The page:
State statutes are what you need to read.
    This site has lots of links to state statutes:

    • Listen to Andrew Branca’s pod cast about this guy. In fact just listen to Andrew Branca in legal matters involving self defense.

        • Branca wrote “The Law of Self Defense”, and posts at Legal Insurrection about self-defense cases, which he follows closely. Easily the best reporting on the Zimmerman case, which he followed, minute by minute, witness by witness, as only a trial atty can (Zimmerman’s attys probably proved his case beyond a reasonable doubt, the opposite of the std required for conviction). And, I think his book is a Must Read for anyone who carries concealed. I had the previous edition, and gave it to a friend. Bought the latest as an electronic version a month or two ago, and it is even better.

          His suggestion about what to do after a lawful use of deadly force (or, often, just a threat of such) is similar to Farago’s, with some minor tweaks:
          1) make a 911 call when you get to safety. Tell them that you were in fear of your life and shot someone (etc). Not calling could get you treated as the perp, and not victim. Plus, you can get the 911 call into evidence even if you elect not to testify – which may be critical in providing enough evidence for a self defense instruction to the jury (in a lot of states, you need at least some evidence for courts to let SD defenses go forward).
          2) ask for an ambulance or EMTs. For you, and anyone injured, including the perp. You may not realize you were injured, may have other problems due to the stress, etc. plus it looks good.
          3) cooperate with first responders to secure area and the crime scene, pointing out witnesses and evidence that may be useful for your defense.
          4) don’t talk to the actual investigators or detectives, without an atty present.

          Buy and read his book for a more thorough discussion.

  3. 4. A good holster is a must, but so is a good quality belt designed to carry the weight of a firearm, i.e., a gun belt. Such belts are thicker than a standard dress belt, or have built in stiffeners; some are leather, some are web belts, but there is a gun belt for everyone. A regular leather belt is no match for the pound or two you will be hanging off your hip, and that will effect concealability and the draw.

  4. When it comes to dealing with the police I will say this:

    You will have to make the assessment of what to say to them based on how they deal with you. If they’re total assholes you want to keep your message as short as possible. Something like “I’m in no condition to answer questions right now but I will later”.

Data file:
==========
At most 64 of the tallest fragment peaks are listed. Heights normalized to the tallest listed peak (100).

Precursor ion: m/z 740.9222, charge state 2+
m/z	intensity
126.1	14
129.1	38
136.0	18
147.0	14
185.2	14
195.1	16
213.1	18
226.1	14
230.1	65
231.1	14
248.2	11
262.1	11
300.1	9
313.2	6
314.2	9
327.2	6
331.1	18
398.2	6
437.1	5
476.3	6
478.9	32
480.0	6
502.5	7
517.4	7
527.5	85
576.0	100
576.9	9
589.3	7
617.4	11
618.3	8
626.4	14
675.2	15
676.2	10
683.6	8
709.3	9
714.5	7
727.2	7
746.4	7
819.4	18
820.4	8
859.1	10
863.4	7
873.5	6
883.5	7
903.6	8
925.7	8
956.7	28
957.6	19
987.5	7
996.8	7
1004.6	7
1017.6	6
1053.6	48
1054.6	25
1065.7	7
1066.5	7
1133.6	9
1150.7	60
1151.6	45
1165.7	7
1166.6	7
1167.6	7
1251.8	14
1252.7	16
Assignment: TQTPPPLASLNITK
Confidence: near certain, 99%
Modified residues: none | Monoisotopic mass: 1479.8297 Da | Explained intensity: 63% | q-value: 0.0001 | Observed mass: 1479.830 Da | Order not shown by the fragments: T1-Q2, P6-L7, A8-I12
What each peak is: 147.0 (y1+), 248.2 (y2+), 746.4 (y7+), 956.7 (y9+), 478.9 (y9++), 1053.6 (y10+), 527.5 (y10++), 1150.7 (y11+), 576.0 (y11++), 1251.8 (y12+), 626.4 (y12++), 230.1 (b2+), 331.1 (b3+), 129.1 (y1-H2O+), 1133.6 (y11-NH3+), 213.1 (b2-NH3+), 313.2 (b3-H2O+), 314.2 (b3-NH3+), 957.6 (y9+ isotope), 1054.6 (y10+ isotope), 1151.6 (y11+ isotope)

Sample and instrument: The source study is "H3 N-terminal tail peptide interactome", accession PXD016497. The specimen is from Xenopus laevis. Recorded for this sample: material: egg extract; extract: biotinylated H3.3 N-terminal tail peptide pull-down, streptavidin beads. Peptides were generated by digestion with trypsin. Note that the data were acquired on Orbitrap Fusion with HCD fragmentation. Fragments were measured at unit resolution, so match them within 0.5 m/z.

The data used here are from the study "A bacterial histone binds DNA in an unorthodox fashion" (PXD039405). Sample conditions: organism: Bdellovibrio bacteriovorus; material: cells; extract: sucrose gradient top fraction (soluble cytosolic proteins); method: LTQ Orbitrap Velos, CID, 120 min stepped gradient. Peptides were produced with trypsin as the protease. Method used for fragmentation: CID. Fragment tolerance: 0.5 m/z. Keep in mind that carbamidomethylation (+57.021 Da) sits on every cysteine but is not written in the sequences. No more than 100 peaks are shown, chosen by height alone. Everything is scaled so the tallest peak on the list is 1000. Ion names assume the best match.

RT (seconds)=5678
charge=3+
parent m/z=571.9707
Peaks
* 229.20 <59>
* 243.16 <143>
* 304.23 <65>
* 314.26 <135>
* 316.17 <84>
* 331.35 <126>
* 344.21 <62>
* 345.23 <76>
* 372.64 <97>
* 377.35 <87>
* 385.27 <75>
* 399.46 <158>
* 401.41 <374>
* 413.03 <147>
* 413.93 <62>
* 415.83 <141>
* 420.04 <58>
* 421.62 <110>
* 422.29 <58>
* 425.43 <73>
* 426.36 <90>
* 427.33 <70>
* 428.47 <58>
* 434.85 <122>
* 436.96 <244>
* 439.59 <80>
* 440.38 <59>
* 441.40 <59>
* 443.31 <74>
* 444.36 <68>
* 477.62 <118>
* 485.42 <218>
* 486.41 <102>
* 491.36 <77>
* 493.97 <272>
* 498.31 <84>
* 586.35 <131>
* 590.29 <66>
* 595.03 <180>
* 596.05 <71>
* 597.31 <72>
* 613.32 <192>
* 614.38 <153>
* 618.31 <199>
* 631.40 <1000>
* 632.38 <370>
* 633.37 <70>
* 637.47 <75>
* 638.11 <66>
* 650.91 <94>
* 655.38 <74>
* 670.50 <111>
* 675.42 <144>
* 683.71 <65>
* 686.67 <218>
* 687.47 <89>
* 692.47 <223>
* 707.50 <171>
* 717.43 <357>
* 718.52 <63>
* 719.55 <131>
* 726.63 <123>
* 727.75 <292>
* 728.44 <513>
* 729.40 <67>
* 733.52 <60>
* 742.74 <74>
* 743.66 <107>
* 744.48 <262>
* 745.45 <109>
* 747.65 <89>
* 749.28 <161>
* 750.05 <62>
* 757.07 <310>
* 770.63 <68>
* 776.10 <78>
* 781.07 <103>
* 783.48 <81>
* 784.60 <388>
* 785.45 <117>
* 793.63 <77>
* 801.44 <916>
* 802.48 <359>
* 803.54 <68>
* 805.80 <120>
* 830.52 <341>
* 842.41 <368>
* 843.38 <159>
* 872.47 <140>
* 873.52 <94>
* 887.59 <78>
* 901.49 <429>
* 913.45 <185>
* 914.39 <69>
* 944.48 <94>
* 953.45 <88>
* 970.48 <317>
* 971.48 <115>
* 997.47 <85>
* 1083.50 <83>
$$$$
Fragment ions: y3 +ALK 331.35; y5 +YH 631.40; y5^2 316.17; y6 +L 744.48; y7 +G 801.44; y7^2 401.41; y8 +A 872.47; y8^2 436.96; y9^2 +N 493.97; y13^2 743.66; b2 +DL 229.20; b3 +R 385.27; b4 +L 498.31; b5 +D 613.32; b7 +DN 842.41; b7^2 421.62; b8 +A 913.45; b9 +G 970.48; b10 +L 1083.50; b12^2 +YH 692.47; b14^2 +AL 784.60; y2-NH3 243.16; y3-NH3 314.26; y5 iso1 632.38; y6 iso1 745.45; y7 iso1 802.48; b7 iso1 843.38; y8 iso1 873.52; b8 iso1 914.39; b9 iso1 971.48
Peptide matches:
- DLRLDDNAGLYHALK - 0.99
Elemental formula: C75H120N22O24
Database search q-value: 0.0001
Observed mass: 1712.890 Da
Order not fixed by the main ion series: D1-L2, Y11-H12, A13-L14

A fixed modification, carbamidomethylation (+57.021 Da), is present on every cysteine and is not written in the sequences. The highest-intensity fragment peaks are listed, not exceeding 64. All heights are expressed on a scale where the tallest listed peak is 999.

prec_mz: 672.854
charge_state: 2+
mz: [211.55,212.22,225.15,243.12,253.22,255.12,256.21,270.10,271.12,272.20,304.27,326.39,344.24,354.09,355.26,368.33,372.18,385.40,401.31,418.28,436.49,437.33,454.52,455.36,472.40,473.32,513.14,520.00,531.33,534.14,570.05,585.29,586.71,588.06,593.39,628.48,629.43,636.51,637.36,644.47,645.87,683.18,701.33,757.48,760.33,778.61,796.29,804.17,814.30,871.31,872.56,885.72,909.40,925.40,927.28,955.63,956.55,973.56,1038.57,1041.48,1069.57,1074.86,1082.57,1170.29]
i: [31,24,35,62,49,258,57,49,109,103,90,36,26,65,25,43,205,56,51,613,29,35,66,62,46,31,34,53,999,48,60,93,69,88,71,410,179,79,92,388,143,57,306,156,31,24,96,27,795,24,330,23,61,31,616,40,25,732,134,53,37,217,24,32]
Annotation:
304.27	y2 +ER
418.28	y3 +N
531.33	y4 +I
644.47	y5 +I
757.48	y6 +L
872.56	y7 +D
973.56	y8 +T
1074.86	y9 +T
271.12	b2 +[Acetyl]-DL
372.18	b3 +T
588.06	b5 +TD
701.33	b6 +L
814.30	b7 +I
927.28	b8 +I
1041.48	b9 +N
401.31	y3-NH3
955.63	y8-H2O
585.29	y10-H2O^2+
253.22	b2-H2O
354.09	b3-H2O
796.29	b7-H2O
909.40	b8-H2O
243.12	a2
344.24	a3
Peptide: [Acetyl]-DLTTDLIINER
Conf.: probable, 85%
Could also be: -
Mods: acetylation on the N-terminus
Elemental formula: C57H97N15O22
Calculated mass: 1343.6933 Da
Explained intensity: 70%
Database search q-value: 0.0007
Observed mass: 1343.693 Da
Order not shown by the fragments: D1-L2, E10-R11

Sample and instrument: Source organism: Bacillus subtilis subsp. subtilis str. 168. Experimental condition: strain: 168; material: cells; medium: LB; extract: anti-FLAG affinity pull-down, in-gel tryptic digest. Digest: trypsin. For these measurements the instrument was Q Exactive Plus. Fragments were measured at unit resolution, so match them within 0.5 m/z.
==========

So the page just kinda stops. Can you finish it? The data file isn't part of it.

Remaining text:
If the cops are reasonable then it is probably advisable to go a bit beyond that and say something about how you’re the victim and that you shot to stop a threat to the safety of yourself and/or others along with some basic details like “He/she was armed with that machete over there”. Then advise them that you’d be happy to answer all their questions but right now you need time to calm down and consult an attorney.

    You can’t change what the prosecutor in your situation might do but you can affect the recommendation that the police will make to them. Being cooperative (within reason) is advisable. Simply telling them “I’m no saying anything until I have a lawyer” is not calculated to win friends and influence people with the investigators and you want them on your side of this thing from the jump. You don’t want to be suspicious or the guy/gal who’s a total dick to them.

  5. At least in Ohio, rape is considered “grievous bodily harm”, so don’t shy away from defending yourself as necessary.

    Also, one of my CC instructors recommended that if you’re going to carry, it may be a good idea to keep a lawyer’s business card in your wallet/purse/etc. You don’t necessarily need to keep them on retainer, but just having a number you can call if you do need to use your gun defensively can potentially save you trouble later. (You may want to check with the lawyer first to make sure they handle such cases.)

    • Except keep in mind though that Ohio is the only state that puts the burden of proving self defense on the defendant (you). In most of the other states, you need to provide some evidence to support your claim of SD, and then the burden shifts to the state, which then has to disprove at least one required element beyond a reasonable doubt.

  6. Love my holster for my 9mm, it’s a hip one, but if moved to front and have a big long shirt over it, it looks like I have a big dong…